Some of the most popular taco vendors in L.A. include Barbacoa Estilo Atotonilco El Grande city centre, Barbacoa Estilo Chihuahua in Arleta, and Tacos Los Palomos in Winnetka. From al pastor to barbecued, L.A. has the taco for your taste.


    Chilli Cheese Hot Dog

    Try snappy, spicy fast food on the beach

    A chilli cheese hot dog, or just a chilli dog, is a favourite among Angelinos with snappy franks, spicy chilli, tonnes of cheese, onions, and speciality toppings. Naturally, here in L.A., the city puts its own stamp on everything, and many hot dog stands, drive-through restaurants, and even sit-down restaurants offer their take on dogs with chilli. Few things are as good as walking along the beach munching on a dog slathered with chilli, cheese, onions, and mustard.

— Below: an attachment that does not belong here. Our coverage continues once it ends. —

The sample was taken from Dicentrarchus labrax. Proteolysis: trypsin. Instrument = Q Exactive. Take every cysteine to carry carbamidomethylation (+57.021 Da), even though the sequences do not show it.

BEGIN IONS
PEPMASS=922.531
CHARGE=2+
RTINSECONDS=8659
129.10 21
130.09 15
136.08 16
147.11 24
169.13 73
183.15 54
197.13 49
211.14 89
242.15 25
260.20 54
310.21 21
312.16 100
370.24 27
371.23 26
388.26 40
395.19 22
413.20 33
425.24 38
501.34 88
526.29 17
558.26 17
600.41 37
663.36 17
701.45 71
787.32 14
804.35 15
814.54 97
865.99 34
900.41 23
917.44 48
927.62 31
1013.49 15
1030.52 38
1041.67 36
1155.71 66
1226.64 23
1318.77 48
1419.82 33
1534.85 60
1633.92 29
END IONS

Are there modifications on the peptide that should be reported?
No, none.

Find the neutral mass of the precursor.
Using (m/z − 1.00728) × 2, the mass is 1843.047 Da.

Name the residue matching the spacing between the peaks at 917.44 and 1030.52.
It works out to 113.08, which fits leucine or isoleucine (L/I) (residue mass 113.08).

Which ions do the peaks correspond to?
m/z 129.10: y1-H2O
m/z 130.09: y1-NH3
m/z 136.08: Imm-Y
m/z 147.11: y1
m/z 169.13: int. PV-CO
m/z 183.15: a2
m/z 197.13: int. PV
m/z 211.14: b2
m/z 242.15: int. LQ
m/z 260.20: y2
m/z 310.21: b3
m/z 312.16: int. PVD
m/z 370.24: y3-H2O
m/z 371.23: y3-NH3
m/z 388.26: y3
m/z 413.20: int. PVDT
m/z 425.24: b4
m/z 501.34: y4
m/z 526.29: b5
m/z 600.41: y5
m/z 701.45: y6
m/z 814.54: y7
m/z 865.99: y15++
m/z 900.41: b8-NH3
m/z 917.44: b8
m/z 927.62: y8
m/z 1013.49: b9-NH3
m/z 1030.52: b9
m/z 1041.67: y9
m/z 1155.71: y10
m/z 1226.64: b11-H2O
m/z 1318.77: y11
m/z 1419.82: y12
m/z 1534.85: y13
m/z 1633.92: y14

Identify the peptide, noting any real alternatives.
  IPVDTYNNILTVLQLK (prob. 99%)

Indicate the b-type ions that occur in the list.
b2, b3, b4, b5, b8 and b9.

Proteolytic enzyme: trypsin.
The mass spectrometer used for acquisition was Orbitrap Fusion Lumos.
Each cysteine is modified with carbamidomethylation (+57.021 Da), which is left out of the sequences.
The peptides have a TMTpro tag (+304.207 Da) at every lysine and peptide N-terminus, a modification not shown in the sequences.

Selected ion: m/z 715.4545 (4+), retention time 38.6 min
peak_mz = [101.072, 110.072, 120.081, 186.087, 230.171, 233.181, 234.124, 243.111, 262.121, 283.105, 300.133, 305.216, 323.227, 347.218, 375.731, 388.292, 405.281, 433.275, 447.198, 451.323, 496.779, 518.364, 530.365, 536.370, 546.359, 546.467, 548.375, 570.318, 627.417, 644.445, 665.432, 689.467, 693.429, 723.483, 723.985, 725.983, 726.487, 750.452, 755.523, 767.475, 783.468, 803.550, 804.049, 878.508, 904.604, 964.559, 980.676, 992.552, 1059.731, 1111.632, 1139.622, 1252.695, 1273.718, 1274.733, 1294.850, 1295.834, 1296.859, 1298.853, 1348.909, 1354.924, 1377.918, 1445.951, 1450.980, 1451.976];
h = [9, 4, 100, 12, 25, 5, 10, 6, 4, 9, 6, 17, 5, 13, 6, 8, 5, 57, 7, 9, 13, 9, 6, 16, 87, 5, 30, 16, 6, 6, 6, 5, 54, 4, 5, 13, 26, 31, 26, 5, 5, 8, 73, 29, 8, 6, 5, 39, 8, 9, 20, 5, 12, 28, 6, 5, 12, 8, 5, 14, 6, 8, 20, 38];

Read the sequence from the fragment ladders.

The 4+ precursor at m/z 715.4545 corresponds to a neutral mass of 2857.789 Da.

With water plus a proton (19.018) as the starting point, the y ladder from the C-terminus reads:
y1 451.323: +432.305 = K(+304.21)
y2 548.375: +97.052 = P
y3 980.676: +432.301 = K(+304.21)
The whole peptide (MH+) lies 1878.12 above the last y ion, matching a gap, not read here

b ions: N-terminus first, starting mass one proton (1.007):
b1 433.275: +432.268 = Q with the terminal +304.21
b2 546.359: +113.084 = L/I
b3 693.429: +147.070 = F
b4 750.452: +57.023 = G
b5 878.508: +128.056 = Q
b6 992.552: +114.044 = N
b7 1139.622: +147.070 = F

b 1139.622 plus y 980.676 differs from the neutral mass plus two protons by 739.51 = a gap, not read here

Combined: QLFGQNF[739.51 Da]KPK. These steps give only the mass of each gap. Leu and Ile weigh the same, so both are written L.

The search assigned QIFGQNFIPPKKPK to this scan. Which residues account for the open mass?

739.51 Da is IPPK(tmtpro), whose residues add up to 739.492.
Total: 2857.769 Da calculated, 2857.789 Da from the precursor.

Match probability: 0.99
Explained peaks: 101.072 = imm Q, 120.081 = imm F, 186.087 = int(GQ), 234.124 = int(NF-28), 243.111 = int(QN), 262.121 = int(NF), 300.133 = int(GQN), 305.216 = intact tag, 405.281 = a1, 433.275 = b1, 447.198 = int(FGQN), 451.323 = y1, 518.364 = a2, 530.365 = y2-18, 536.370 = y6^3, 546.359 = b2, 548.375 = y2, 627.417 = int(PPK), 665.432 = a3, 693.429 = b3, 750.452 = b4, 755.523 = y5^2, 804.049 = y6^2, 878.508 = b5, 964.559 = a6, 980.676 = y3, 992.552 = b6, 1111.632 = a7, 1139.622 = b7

For your straight-up chilli dog, check out Cupid's in Winnetka or Larry's in Burbank. For fried chilli dogs East Coast-style, check out Fab Hot Dogs in Reseda. For a historic staple, check out The Hat, with spots up and down the 210.


    Pastrami Sandwich

    Enjoy a timeless Jewish deli classic

    A pastrami sandwich is a timeless classic no matter where you go, and they're a staple of local delis, burger joints, and dedicated pastrami shacks across the city. This sandwich has gone from a Jewish deli staple to a widely loved classic of American cuisine. If you haven't had pastrami, it's beef brisket brined, spiced, smoked, chilled, and steamed for a truly unique flavour.

    For good pastrami in L.A., head for The Hat, a mini-chain restaurant based in Alhambra but found all up and down the 210. You can also hit up the speciality Johnnie's Pastrami in Culver City, which has served it up for decades. The Original Rinaldi's in El Segundo is an eclectic spot with great pastrami.